Intel Celeron G6900 Benchmarks - Performance Of Intel's $40~60 Alder Lake Processor

Written by Michael Larabel in Processors on 26 January 2022 at 07:30 AM EST. Page 1 of 9. 39 Comments.

At the top-end of Intel's current Alder Lake line-up is the Core i9 12900K while at the opposite end is the Celeron G6900... The Celeron G6900 is a dual-core Alder Lake processor with a suggested customer price of $42~52 USD (though for the limited quantities available, I ended up paying $69). Curiosity got the best of me for seeing how well this lowest-end Alder Lake part performs under Ubuntu Linux.

The Celeron G6900 launched this month along the likes of the Core i5 12400 for the expanded Alder Lake S line-up announced at CES. The Celeron G6900 is powered by two "Golden Cove" Performance cores but with Hyper Threading disabled, so it's just a two core/thread processor and without any energy efficient Gracemont cores. The Celeron G6900 run at a 3.4GHz base frequency without any turbo capabilities. The Celeron G6900 has a 2.5MB L2 cache and 4MB smart cache. On the plus side, at least even ~$50 Celeron processors these days offer AVX2 support.

There are UHD Graphics 710 (Gen12) with the Celeron G6900 and the graphics frequency can clock up to 1.3GHz. This very barebones Intel 7 processor has a recommended customer price of $42~52 USD (though for the tight availability from Internet retailers the listings have generally been $59~70) and this processor has a rated 46 Watt base power consumption.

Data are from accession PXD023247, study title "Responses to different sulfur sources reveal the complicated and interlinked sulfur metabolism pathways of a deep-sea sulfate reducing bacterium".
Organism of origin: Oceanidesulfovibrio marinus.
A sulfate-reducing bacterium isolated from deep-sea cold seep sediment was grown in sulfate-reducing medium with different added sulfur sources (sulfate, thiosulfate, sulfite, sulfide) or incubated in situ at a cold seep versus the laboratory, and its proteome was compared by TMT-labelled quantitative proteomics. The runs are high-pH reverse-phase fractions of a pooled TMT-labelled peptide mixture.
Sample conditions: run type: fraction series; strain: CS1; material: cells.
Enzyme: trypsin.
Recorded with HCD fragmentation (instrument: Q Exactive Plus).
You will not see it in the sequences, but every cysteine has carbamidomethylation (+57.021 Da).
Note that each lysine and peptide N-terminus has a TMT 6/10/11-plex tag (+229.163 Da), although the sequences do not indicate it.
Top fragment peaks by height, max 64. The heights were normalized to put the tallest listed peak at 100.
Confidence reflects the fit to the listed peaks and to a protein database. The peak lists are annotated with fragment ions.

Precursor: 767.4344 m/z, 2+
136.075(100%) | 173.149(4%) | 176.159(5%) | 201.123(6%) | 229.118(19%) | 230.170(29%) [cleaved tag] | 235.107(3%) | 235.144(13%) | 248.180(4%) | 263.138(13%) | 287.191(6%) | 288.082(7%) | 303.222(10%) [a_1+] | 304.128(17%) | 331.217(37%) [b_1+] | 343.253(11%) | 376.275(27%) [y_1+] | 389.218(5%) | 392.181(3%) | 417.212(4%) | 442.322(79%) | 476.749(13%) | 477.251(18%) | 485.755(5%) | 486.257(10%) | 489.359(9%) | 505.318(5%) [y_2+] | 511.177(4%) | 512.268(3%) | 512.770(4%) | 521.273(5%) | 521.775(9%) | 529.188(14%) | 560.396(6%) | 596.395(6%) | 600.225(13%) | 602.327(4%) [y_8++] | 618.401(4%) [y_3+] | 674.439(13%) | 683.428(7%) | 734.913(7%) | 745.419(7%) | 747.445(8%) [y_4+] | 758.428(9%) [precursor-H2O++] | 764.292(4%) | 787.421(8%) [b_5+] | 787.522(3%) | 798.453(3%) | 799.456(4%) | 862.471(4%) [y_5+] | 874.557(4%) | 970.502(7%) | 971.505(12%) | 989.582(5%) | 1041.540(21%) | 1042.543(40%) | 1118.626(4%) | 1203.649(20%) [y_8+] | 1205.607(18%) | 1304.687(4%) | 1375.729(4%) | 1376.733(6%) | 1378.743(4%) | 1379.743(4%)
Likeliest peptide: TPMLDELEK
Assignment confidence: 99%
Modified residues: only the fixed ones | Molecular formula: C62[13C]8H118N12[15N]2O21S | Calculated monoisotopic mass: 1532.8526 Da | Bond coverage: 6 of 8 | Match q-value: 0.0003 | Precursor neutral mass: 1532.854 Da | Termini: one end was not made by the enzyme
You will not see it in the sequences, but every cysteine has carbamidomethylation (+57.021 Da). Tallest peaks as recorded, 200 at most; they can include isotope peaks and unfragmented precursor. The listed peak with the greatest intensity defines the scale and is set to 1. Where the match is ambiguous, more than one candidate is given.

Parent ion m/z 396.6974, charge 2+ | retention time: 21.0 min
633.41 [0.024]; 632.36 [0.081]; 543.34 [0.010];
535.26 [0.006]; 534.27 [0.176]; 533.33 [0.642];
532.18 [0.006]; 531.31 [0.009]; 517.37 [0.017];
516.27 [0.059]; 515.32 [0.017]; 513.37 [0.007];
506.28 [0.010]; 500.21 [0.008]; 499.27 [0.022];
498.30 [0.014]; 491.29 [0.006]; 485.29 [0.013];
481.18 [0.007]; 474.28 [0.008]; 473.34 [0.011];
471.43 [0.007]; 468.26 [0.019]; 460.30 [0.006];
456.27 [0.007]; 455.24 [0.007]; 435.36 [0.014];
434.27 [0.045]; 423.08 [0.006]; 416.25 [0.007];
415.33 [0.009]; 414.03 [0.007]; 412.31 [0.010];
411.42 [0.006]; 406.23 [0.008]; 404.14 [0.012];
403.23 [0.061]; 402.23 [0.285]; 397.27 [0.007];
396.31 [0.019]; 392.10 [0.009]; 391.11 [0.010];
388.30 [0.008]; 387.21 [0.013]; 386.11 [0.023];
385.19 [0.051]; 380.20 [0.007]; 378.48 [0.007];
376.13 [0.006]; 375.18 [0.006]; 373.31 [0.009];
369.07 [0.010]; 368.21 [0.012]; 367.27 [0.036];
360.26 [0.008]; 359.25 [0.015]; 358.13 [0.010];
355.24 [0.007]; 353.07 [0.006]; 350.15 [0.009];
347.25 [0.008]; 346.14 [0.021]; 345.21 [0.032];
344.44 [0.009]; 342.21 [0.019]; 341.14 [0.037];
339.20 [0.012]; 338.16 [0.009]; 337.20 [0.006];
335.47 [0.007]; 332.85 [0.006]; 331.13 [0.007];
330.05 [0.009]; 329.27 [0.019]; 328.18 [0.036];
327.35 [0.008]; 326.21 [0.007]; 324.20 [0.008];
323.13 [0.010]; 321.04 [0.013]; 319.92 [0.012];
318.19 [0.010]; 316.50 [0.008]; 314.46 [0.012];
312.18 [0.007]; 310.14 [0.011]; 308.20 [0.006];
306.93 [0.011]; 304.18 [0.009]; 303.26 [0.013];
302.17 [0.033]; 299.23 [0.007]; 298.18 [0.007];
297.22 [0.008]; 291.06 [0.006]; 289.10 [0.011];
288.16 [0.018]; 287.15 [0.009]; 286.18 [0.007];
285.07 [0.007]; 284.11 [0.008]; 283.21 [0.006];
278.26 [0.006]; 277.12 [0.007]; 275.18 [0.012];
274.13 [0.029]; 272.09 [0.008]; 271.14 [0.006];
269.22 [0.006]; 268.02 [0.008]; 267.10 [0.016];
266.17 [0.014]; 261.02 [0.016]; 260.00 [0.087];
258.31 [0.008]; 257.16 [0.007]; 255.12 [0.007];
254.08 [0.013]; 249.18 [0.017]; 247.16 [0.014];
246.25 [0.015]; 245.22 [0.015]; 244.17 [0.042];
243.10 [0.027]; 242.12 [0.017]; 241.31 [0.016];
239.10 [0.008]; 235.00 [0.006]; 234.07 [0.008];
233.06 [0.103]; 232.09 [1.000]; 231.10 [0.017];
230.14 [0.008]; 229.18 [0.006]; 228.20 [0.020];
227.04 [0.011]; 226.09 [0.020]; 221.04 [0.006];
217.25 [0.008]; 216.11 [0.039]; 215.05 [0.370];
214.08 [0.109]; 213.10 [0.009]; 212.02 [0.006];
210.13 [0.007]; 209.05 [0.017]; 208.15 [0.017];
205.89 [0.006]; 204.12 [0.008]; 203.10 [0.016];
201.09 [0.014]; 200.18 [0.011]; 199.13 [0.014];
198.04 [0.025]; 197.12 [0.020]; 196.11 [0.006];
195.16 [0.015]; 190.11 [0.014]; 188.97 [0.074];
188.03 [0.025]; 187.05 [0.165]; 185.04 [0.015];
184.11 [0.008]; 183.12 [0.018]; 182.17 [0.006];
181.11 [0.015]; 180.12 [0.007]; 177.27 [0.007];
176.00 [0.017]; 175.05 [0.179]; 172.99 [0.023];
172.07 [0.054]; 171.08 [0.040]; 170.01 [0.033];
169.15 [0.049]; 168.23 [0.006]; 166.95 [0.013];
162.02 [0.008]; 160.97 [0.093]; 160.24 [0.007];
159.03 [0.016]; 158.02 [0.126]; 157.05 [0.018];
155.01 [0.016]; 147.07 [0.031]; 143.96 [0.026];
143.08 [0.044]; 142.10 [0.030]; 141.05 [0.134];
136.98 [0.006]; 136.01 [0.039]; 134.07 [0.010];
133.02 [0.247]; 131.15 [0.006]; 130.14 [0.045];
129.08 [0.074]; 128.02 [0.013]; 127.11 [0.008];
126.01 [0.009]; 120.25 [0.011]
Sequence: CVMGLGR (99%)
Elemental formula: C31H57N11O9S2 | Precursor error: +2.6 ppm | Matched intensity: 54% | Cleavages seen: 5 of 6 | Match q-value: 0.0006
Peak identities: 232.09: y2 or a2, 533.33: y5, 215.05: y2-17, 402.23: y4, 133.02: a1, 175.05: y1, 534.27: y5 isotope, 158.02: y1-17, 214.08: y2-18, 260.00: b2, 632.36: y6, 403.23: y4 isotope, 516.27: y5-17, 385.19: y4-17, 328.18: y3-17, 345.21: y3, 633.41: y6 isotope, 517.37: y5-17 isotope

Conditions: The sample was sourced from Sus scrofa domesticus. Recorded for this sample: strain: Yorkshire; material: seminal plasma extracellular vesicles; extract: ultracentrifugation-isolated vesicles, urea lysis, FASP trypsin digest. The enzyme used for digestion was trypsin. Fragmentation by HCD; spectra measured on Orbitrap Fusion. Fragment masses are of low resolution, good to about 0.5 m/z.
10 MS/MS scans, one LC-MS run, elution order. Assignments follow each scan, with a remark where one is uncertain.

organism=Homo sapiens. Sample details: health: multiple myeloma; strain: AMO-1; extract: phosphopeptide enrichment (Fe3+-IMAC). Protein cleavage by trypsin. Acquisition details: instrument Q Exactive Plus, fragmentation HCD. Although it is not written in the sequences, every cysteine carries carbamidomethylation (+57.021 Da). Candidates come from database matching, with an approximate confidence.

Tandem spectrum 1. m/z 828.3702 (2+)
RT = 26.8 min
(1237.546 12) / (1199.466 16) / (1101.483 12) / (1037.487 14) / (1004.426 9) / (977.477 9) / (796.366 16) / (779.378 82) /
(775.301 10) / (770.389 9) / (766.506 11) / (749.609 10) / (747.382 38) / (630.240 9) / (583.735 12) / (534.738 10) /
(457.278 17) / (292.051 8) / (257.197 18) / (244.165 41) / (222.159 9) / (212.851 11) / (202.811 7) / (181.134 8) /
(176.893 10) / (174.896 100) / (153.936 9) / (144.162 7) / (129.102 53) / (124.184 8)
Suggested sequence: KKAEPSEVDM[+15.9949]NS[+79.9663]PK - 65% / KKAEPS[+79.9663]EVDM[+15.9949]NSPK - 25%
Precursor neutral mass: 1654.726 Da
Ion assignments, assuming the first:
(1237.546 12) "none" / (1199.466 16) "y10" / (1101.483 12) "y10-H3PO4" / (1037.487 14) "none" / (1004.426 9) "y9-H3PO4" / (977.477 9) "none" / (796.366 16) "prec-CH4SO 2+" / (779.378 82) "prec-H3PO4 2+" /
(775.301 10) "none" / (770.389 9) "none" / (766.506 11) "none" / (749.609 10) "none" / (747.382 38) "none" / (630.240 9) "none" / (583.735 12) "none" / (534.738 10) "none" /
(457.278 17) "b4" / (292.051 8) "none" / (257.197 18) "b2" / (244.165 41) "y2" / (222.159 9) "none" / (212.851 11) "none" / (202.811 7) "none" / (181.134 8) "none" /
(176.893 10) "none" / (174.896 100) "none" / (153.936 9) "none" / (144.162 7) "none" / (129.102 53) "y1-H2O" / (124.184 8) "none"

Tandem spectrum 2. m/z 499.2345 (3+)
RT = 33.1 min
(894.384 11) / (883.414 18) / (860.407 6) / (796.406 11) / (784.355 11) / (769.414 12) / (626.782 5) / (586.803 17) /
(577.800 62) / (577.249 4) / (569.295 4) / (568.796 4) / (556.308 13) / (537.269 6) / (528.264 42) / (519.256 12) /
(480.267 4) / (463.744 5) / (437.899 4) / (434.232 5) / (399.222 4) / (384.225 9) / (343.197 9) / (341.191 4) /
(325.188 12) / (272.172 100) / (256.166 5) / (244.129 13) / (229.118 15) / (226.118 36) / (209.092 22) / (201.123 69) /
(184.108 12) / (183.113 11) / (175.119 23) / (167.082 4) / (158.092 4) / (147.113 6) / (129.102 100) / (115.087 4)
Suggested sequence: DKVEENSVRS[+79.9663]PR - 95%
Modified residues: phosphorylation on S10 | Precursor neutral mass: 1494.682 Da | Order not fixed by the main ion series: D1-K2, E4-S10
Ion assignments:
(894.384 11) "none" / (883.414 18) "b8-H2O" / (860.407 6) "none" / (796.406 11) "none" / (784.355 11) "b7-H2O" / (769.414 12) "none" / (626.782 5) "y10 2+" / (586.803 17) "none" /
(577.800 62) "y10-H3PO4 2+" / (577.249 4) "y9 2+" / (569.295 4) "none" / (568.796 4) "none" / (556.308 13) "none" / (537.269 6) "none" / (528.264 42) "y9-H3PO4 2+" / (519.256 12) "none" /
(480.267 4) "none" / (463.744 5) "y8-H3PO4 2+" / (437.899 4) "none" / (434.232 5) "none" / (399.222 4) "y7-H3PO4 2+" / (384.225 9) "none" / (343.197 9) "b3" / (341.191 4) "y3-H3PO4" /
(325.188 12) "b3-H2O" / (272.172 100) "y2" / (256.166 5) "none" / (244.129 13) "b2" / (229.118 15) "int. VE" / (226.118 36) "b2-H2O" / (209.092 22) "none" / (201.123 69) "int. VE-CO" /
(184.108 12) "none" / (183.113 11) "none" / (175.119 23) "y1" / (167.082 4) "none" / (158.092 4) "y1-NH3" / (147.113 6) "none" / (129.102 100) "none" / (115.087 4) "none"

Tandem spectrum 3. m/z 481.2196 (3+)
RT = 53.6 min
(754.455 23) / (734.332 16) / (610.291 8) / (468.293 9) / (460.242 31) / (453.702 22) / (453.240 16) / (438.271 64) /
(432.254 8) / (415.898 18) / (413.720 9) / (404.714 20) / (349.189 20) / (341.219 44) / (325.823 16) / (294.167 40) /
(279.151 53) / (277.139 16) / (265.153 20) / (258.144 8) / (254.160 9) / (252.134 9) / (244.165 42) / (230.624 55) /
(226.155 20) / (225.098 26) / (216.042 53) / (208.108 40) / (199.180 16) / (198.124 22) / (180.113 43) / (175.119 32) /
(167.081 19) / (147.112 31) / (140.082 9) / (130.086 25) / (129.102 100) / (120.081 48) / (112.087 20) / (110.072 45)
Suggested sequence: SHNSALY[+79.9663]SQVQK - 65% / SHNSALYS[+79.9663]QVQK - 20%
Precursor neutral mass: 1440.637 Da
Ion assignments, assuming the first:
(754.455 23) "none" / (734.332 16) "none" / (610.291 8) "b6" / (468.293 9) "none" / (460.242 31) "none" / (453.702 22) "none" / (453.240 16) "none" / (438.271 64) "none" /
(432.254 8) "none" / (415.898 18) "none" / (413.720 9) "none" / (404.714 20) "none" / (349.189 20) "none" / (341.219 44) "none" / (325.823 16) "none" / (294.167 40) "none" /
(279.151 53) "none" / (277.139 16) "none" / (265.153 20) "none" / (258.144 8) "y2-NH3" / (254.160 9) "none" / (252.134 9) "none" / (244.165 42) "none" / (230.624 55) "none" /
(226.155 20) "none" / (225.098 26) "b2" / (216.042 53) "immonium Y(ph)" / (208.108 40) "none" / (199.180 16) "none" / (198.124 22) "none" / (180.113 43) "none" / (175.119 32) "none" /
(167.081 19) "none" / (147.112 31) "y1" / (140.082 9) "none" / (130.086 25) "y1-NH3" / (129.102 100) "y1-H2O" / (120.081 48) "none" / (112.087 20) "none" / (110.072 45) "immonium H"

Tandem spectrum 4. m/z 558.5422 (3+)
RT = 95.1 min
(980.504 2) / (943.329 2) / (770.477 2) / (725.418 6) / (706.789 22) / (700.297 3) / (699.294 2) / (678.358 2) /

With not having a mix of P/E cores, there is less Linux support woes to worry about in not needing to ensure your kernel is behaving properly between the mix of cores -- just like the Core i5 12400 fairing well on Linux. The main Linux support caveat to note is needing Linux 5.16 or newer for the Alder Lake S graphics out-of-the-box but on older kernels you can still use the i915.force_probe module option to enjoy working accelerated ADL-S graphics on an older kernel. In any case, I always recommend running as new of a kernel (and Mesa) as possible for going with new hardware.

I've been having some fun benchmarking the Celeron G6900 for seeing how it performs on Linux under a mix of new and old hardware... Rather than going with a pricey Z690 motherboard for this cheap processor, it was tested from an ASRock B660M-HDV motherboard and 2 x 8GB Corsair DDR4-3600 memory. This ASRock B660 motherboard retails for $95 USD and this micro-ATX board supports two DDDR4 DIMMs, one PCIe x16 4.0 and two PCIe 4.0 x1 slots, one PCIe Gen4 x4 M.2 slot, six USB 3.2 Gen 1 ports, Gigabit LAN, and other basic connectivity. The ASRock B660M-HDV has been working out fine in my testing under Linux with the recent software stack.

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